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For many people, work is a drag. For Jim Lavoie, it's a game -- literally.
Lavoie, CEO of Rite-Solutions, utilizes a mock stock market called "Mutual Fun" in which employees of the information technology firm are given $10,000 in fantasy money to invest in various "stocks" -- in reality, technologies, products and cost-saving measures they think Rite-Solutions should be focusing on.
Based on the results of this pseudo-stock market, Lavoie is able to get a better idea of where Rite-Solutions should be headed.
"We believe the next brilliant idea is going to come from somebody other than senior management, and unless you're trying to harvest those ideas, you're not going to get them," Lavoie explains. "That's why we give everybody an equal voice, and a game to provoke their intellectual curiosity."
"Our services lead to products that help our customers make decisions faster, with less margin for error," Lavoie says. "Whether you're in business or a war-fighting environment, that's a very good thing."
To make his own business decisions, however, Lavoie enlists his 150 employees.
"This is a very competitive field, so you have to be an organization where smart people want to reside," he says. "The old notion of a labor force is gone within today's technology companies. We are now in a knowledge force. If you can establish a community of mutual respect and give people an outlet for their creative genius, you can have fun harvesting it."
Enter Mutual Fun, which Lavoie calls an "intellectual opinion game."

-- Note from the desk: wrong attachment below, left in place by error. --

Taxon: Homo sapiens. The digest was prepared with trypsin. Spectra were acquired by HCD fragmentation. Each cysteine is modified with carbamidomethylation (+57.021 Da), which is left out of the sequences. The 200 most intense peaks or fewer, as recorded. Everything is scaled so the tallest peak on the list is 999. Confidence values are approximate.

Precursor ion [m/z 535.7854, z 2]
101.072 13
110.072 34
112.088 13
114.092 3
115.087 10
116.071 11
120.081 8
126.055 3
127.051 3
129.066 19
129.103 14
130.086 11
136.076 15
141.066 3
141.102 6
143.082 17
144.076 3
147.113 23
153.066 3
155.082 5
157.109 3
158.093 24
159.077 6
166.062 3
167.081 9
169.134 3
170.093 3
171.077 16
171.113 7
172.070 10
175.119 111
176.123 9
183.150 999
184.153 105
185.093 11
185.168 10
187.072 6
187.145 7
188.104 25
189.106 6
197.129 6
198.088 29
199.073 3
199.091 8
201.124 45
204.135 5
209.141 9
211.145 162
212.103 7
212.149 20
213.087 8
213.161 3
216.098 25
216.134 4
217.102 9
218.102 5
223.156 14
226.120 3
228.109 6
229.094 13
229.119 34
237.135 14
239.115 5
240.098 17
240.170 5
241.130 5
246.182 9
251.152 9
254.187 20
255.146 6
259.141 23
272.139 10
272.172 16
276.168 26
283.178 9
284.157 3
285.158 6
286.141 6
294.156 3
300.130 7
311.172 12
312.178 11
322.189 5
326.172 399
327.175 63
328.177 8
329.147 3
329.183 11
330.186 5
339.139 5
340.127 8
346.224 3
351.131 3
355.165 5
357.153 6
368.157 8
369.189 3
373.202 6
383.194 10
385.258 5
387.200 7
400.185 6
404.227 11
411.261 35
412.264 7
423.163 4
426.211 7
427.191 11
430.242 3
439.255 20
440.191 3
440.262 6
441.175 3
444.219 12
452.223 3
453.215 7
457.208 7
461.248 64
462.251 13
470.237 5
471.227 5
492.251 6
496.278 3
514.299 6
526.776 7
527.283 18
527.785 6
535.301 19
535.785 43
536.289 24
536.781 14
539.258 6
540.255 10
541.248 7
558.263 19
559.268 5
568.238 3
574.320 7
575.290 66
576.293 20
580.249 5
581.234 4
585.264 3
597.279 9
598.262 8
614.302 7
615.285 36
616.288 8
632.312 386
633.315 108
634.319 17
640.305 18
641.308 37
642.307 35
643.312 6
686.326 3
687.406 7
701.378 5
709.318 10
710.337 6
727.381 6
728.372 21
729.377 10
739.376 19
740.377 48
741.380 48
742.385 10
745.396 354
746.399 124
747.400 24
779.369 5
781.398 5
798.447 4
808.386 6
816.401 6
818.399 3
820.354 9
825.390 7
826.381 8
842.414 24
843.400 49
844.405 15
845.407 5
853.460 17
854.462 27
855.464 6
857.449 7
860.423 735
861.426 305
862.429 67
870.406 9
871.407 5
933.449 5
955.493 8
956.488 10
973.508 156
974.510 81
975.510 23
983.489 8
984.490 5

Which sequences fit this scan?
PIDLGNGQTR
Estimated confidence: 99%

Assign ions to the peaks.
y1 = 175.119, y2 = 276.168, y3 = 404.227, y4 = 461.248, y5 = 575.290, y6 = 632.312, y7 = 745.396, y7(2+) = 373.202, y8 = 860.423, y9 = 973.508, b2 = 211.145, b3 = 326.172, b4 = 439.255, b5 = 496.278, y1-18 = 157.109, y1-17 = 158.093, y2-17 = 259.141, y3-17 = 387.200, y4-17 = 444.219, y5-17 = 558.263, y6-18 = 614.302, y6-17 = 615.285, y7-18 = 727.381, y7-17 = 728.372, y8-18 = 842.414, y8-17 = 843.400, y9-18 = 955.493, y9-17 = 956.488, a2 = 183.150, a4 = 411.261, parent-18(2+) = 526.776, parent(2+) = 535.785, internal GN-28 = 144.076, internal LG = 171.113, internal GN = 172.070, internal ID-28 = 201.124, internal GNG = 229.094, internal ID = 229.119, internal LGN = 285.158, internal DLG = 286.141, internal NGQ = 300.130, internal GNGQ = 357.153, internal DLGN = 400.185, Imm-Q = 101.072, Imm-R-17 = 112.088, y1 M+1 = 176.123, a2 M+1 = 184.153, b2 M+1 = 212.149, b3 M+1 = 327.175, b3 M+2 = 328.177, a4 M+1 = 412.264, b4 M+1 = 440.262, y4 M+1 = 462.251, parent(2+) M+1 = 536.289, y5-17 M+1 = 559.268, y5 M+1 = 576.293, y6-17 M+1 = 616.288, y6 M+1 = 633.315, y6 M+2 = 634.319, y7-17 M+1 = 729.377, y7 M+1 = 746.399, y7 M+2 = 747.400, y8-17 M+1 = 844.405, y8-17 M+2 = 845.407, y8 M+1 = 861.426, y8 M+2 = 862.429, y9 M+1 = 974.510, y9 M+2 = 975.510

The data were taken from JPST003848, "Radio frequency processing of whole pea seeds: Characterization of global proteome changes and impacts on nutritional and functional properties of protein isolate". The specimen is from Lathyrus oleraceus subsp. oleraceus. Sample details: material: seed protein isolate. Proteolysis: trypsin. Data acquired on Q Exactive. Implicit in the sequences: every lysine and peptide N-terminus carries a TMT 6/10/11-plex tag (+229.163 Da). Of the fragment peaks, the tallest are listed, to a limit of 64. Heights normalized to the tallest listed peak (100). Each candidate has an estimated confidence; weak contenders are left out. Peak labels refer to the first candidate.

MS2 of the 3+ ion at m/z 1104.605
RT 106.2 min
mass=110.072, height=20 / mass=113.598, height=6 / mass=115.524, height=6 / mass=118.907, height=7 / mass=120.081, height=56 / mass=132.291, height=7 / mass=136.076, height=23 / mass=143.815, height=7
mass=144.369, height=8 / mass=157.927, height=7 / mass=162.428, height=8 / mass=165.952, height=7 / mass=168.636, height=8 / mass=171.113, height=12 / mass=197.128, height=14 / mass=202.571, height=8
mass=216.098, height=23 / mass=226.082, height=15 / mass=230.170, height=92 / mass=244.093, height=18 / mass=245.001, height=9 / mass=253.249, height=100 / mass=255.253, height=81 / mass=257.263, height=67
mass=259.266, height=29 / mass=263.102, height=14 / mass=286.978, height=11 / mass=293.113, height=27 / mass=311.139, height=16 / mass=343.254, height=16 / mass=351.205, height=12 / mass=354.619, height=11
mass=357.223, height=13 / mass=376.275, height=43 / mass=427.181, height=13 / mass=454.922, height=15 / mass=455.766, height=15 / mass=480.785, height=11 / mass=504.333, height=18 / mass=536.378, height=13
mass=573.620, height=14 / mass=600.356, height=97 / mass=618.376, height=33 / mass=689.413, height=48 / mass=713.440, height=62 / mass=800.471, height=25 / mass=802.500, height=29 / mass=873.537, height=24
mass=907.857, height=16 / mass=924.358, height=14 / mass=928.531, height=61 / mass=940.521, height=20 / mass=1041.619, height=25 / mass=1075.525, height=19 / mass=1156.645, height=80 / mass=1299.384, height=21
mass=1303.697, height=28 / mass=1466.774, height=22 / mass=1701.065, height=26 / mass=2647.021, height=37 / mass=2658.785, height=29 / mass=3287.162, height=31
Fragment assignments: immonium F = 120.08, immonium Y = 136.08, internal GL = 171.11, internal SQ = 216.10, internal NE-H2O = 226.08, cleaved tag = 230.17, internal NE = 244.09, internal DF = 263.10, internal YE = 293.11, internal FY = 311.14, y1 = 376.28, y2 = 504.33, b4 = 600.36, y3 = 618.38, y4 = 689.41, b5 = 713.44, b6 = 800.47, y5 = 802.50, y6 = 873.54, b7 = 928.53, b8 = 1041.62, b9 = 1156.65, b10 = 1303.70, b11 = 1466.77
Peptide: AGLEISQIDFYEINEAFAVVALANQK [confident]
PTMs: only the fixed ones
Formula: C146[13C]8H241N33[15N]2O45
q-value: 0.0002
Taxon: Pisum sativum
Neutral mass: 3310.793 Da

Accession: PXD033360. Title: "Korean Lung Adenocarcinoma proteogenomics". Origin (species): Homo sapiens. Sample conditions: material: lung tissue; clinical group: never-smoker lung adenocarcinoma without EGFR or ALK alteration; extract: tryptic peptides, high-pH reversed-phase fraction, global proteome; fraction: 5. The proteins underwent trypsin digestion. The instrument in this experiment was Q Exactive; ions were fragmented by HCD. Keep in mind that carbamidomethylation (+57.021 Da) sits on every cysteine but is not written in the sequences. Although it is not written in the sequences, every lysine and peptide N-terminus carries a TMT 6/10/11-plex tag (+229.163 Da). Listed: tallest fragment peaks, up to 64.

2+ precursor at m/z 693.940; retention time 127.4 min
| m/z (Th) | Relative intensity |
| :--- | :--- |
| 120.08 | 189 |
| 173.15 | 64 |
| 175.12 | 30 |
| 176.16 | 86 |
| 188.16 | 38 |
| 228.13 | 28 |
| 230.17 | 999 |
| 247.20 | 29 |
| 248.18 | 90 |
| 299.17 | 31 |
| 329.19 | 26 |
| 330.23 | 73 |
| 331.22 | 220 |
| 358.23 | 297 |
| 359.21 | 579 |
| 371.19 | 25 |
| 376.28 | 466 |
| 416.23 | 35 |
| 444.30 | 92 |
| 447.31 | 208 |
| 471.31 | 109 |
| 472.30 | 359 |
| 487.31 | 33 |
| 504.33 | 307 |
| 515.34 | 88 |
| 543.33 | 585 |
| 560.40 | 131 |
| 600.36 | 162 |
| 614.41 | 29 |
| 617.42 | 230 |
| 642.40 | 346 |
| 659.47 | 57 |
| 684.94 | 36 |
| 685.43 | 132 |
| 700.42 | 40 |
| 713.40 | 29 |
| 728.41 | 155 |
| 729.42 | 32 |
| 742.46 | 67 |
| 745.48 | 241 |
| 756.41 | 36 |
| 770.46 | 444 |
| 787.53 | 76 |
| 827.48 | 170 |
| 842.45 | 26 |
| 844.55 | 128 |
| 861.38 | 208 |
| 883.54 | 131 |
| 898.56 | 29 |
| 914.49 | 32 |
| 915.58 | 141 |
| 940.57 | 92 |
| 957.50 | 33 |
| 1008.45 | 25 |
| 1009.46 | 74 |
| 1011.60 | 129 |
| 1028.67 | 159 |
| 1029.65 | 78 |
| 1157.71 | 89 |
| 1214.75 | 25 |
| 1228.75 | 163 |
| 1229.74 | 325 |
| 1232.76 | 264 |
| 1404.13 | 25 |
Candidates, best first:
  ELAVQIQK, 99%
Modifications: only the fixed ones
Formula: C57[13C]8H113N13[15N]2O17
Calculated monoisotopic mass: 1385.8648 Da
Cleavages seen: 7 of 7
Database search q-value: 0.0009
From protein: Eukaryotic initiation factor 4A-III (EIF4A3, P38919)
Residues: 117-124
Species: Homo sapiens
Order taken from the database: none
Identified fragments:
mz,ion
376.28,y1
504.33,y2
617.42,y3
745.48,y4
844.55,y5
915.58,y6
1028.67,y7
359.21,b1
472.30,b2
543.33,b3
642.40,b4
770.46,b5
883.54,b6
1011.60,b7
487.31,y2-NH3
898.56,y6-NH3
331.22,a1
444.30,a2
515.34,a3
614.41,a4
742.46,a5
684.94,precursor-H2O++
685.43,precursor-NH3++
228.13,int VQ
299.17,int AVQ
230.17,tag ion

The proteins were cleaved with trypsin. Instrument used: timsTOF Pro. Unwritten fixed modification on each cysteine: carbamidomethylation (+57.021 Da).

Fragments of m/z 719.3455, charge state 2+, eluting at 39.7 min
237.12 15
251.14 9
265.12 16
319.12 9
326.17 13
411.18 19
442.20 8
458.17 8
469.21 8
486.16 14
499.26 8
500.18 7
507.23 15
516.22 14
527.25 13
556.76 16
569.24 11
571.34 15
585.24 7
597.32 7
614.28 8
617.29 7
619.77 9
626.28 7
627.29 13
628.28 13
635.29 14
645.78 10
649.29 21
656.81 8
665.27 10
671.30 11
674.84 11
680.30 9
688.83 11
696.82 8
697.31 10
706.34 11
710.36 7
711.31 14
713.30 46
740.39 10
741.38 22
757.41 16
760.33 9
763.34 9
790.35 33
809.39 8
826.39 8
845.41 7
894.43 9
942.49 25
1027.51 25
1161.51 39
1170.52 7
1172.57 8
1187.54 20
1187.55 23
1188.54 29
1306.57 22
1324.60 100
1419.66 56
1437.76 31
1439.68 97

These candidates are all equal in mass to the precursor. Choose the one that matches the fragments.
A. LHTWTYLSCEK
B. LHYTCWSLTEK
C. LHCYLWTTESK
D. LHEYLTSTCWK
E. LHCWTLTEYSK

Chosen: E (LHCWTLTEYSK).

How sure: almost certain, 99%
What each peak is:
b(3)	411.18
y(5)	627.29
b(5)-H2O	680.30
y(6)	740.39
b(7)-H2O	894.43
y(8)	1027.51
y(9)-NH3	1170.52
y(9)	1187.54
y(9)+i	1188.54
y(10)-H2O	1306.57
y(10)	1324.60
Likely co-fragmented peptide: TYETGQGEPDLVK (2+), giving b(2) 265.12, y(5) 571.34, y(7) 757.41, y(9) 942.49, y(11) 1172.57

Employees can divide their play money among three indices -- the "Spazdaq," which contains emerging technologies Rite-Solutions could pursue; the "Bow Jones," which contains products and services in-line with their current offerings which may utilize those technologies; and "Savings Bonds," cost-saving initiatives the company could enact.
To decide where to put their money, employees read not a prospectus but an "expect-us" -- a document written by the employee who launched a particular stock, outlining what Rite-Solutions can do with the idea. All stocks debut at $10, and a market maker (Don Stanford; retired CTO from industry) adjusts their prices based on the amount of intellectual investment each stock attracts from employees.
Important to note is that opinion (mutual fun) is not intellectual investment. Intellectual investment by an employee means that the "expect-us" provoked them to take a personal "interest" and move a stock forward toward improved value (budge-it). A ticker tape of updated stock prices and stock news scrolls across employees' computer screens. Lavoie sees senior managements job as "Adventure Capitalists". The game has a very sticky vocabulary that is close enough to be understood, but askew enough to be fun.
"From Day One, every new employee can see what we collectively believe the future technologies will be and where they'll be applied by us, so they can chart their own career path within the company," Lavoie says. And, he notes, "there's no real management 'disapproval' loop, which often is the gauntlet employees feel they have to run if they want to propose new ideas." The game does use smart routing agents and threaded discussions within a stock to promote dialog between interested investors across the different offices of the company from San Diego to Rhode Island.
"We think this has huge potential in the emerging knowledge-harvesting market," he says. "This is a living game to move a company forward. We could strip out our stocks and a chemical company, another technology company or an advertising company could use the model tomorrow -- these are logical indexes for any company."